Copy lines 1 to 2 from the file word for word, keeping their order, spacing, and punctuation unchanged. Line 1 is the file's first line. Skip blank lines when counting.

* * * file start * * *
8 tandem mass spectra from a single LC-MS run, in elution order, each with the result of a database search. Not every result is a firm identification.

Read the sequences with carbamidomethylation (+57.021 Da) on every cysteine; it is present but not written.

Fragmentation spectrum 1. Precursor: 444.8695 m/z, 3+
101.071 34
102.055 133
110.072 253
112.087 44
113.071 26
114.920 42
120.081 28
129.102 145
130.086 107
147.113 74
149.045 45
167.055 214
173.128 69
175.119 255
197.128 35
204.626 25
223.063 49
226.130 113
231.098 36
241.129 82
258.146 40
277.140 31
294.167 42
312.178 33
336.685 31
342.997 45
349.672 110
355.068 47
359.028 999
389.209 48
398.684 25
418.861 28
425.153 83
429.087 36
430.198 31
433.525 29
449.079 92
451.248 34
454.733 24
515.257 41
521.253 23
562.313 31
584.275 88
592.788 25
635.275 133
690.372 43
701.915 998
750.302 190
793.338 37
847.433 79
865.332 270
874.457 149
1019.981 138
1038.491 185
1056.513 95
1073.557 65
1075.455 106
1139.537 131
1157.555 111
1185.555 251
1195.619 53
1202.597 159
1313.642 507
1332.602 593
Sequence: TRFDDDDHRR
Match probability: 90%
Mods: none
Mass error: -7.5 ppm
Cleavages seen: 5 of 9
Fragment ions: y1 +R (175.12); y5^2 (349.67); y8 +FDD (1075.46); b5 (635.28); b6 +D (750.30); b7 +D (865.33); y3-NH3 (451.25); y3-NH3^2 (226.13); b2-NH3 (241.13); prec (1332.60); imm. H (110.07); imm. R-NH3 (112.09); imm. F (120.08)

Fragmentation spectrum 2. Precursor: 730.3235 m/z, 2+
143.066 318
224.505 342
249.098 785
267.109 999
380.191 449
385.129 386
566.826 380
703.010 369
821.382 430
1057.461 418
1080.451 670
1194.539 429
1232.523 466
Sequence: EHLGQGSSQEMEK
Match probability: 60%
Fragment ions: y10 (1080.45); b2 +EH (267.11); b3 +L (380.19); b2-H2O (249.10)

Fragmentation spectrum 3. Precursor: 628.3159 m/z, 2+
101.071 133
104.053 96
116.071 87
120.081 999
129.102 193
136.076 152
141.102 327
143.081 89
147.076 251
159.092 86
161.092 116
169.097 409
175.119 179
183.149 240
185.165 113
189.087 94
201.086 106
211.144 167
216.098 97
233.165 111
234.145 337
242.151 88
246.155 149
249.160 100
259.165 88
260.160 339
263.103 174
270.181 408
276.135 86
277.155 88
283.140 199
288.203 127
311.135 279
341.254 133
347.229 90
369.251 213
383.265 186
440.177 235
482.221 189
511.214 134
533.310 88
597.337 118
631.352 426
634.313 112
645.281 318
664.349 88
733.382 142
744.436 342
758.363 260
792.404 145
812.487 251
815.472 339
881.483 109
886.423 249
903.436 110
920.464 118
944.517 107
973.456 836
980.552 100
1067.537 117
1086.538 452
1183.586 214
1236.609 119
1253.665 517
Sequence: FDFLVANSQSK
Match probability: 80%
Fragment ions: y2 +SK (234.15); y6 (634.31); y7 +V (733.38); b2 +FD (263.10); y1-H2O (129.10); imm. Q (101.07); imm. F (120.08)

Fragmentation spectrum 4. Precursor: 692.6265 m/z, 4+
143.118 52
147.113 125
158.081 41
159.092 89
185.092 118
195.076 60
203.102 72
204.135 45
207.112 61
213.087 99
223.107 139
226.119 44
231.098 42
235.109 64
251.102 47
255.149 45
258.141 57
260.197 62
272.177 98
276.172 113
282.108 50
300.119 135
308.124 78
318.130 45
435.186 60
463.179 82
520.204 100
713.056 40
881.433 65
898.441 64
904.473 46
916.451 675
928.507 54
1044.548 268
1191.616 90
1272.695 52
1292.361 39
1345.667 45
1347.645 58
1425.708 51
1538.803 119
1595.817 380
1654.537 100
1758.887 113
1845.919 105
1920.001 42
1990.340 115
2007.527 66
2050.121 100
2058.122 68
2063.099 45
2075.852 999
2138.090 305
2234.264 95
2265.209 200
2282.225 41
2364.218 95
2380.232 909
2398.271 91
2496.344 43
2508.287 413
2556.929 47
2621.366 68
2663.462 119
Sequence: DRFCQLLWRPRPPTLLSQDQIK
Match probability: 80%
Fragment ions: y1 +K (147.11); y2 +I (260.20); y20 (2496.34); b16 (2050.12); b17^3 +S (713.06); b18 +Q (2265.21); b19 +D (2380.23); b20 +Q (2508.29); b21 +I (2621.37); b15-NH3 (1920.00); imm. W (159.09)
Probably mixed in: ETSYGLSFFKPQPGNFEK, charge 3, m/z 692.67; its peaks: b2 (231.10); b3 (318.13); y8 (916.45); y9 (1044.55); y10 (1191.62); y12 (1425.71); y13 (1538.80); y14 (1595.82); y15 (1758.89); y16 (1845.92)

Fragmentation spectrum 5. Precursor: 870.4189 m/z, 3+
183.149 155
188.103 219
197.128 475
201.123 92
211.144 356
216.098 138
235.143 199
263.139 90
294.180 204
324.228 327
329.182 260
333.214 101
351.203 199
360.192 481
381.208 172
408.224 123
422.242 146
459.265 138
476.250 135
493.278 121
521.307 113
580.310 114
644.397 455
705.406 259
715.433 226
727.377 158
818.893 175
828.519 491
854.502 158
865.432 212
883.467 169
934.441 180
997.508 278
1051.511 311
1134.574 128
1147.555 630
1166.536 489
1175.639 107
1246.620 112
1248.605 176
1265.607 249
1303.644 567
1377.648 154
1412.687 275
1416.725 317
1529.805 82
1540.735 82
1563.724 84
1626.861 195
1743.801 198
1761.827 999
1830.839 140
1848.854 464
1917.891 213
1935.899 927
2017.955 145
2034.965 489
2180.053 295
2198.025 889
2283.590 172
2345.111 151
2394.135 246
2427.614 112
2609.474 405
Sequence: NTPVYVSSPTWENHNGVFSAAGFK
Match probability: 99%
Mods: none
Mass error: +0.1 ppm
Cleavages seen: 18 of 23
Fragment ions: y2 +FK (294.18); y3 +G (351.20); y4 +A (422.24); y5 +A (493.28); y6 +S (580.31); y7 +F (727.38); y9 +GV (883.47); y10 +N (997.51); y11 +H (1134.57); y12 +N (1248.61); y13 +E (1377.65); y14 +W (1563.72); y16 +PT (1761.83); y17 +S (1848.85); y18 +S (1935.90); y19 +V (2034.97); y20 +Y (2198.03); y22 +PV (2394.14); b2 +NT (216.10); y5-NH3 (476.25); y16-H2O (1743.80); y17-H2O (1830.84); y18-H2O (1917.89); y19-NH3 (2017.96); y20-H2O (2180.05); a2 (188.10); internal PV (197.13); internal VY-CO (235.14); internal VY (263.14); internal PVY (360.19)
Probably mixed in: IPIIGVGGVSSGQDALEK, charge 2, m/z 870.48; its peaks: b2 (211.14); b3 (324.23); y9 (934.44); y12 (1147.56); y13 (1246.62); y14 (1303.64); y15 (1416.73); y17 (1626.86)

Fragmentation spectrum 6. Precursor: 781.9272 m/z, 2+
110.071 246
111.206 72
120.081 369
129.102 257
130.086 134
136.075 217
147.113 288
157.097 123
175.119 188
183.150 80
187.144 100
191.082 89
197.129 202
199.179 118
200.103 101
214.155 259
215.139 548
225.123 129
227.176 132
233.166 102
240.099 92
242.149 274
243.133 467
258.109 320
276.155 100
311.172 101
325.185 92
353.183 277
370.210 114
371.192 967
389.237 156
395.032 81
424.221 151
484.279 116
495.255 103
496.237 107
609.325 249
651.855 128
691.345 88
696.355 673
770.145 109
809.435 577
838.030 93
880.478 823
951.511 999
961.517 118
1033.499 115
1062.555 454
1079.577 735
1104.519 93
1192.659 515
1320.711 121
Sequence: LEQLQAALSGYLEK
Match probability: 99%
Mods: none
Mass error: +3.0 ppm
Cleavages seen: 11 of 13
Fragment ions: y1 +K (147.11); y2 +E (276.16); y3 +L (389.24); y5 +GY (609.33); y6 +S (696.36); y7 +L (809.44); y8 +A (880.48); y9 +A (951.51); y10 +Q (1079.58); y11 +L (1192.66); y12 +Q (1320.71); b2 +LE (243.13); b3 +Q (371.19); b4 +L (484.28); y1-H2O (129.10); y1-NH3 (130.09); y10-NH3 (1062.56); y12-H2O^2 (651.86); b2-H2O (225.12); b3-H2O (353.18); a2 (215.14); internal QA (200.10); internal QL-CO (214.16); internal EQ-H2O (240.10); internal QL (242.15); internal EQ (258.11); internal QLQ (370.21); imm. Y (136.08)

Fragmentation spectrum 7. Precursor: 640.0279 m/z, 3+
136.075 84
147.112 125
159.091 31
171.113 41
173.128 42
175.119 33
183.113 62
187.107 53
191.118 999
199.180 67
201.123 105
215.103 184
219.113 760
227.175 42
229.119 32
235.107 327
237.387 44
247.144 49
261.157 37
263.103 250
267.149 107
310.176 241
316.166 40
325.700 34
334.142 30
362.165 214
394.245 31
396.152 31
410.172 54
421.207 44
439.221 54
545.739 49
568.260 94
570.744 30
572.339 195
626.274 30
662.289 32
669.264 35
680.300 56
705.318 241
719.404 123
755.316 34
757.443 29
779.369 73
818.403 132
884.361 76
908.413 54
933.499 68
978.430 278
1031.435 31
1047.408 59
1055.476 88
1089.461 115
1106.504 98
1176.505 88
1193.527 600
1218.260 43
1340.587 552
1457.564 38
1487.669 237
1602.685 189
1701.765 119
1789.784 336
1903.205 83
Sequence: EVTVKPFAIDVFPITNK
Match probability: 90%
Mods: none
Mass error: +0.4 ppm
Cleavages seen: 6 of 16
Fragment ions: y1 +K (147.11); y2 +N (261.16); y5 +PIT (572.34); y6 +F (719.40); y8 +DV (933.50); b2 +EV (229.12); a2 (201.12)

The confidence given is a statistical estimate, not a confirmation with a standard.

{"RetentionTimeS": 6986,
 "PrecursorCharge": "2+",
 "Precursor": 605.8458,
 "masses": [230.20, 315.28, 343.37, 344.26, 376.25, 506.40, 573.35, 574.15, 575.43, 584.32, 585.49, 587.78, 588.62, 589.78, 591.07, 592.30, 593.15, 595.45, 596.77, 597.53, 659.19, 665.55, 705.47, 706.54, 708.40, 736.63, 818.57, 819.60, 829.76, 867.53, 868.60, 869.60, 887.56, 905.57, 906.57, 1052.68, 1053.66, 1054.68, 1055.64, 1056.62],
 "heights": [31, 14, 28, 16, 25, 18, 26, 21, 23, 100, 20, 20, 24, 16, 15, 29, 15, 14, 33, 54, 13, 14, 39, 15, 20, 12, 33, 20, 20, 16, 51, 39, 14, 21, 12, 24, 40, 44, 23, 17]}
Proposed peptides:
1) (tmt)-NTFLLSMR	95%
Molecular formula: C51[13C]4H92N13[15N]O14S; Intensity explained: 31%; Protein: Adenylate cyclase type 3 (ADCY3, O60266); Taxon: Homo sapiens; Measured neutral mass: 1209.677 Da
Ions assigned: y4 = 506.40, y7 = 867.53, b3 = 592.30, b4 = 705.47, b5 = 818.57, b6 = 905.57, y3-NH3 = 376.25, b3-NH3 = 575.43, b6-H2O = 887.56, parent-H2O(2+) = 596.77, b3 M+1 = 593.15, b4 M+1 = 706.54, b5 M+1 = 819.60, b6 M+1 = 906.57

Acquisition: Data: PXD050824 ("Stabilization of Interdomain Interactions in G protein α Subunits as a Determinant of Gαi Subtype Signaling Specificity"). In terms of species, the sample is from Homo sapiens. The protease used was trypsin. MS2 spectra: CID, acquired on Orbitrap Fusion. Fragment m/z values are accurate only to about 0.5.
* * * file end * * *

8 tandem mass spectra from a single LC-MS run, in elution order, each with the result of a database search. Not every result is a firm identification.

Read the sequences with carbamidomethylation (+57.021 Da) on every cysteine; it is present but not written.